Headhunting and amphitheatre combat in Roman London

By Dr Rebecca Redfern on 24 Jan 2014
Healed fracture of the left cheekbone © Heather Bonney_Museum of London

Healed fracture of the left cheekbone © Heather Bonney_Museum of London


Dr Rebecca Redfern (Curator of Human Osteology) gives the lowdown on her latest research on London skulls, which reveals gruesome evidence of Roman head hunters…

In 1988, 52-63 London Wall was excavated in advance of re-development but a site report and analysis of the finds was never finished. However, the archive was deposited with the Museum. During the excavation, several pits and dumps containing human remains were discovered. Initial findings suggested that these remains were wash-outs from burials or ritual deposits, similar to other crania found from River Thames and Walbrook Stream which date from the Neolithic to late Medieval period.

Reconstruction image of Roman London around 100 AD.

Reconstruction image of Roman London around 100 AD.

Our first task was to establish when the remains had been deposited during the Roman period, and work by Julian Hill (MoLA) on the site archive found that the majority had been deposited in the 2nd century A.D. (120-160 A.D.). This post-dates the Boudican rebellion (60 A.D.) and reflects a time when Roman London was at its height, with a major programme of public works taking place, including the building of the fort and refurbishment of the amphitheatre.

Sharp force injury on base of male head © Museum of London

Sharp force injury on base of male head

The human remains were recorded using the Museum’s Wellcome Osteological Database (WORD), which showed us that a total of 39 complete or partial human skulls and one adult leg bone was present. We also studied them to determine their age-at-death and if there was any evidence for disease or injury. This analysis told us that the sample contained lots of young adult males, a few of whom had healed blows to the head and face, but the majority had multiple blunt force blows to their head and five males had sharp-force weapon injuries, including a decapitation blow to a mandible.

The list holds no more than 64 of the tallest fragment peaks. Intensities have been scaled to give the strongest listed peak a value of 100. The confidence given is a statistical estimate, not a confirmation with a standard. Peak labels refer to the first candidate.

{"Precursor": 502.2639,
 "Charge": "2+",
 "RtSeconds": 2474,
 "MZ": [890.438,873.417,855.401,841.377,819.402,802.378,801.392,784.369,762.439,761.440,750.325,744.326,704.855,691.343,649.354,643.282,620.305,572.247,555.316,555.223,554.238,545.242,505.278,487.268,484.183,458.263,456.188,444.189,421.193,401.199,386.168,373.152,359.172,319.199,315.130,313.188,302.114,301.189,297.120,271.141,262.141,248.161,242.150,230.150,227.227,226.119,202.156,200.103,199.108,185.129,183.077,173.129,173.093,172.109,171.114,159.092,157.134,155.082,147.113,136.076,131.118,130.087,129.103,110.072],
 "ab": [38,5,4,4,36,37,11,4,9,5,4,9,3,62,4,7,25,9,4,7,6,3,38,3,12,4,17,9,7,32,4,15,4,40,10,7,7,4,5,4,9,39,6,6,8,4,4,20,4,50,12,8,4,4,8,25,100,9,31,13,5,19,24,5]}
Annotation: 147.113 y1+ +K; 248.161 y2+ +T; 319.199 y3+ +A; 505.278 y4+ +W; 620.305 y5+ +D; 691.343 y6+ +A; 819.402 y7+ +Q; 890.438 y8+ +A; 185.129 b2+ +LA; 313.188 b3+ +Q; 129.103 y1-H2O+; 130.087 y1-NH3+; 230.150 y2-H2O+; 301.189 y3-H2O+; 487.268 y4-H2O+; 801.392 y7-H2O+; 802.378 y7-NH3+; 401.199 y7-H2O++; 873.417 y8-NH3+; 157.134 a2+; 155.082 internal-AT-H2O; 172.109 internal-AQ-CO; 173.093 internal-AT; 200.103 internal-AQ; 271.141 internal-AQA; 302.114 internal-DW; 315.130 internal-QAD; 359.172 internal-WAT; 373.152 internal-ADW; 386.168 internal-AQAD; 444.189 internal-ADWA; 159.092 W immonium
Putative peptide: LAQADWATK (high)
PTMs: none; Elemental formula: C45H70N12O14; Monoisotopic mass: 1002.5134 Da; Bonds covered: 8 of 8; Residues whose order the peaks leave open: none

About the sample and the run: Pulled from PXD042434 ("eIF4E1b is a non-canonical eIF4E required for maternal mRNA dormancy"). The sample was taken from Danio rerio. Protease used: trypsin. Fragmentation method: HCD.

Upside down view of jawline of adult male with sharp force weapon injury

Upside down view of jawline of adult male with sharp force weapon injury

We then examined the material using a light microscope to see if the marks on the human remains had evidence for being in water or moved to the site by water-action. The only evidence we found for the remains being in water was the wing-case of a beetle that we had spotted lodged in the nasal cavity of one male. This beetle lives in shallow stagnant pools of water, but couldn’t provide us with any information about seasonality or how long the remains had been in that pit. We also found evidence for dog gnawing to the jaw area of one male, showing that the skull was fleshed when it went into the pit.

Adult male jaw with marks of dog gnawing providing evidence of remains in open pit

Adult male jaw with marks of dog gnawing providing evidence of remains in open pit

The WORD database contains information for many hundreds of Roman people from London and by comparing our results with these data; we found that only the individuals from this site had evidence for these types of injuries being sustained at the time of death, evidence for dog gnawing and that they were the only sample to be of young adult males.

All of these strands of data and the lack of written and archaeological evidence for violence in London at this time meant that we had to think of reasons that could account for young men being killed and deposited at this site over a forty-year period. The fort and amphitheatre were the most plausible options: trophy heads displayed by the military or people killed in the arena – gladiators or criminals. We hope to do more work on the sample to find out where these men came from in the Roman Empire, which may allow us to understand in more detail how and why they were killed in London.

Acknowledgements
This research was partially funded by a grant from the City of London Archaeological Trust; the radiography was undertaken by Prof. Jerry Conlogue (Quinnipiac University); the entomological work was carried out by Dr David Smith (University of Birmingham). Express thanks are also given to Dr Tim Thompson (Teeside University), Natasha Powers (MoLA) and Rick Schulting (Oxford University).

To find out more about Roman London, visit the Museum of London’s free Roman Galleries – open between 10am – 6pm daily, or take a look at the Museum of London’s history book selection.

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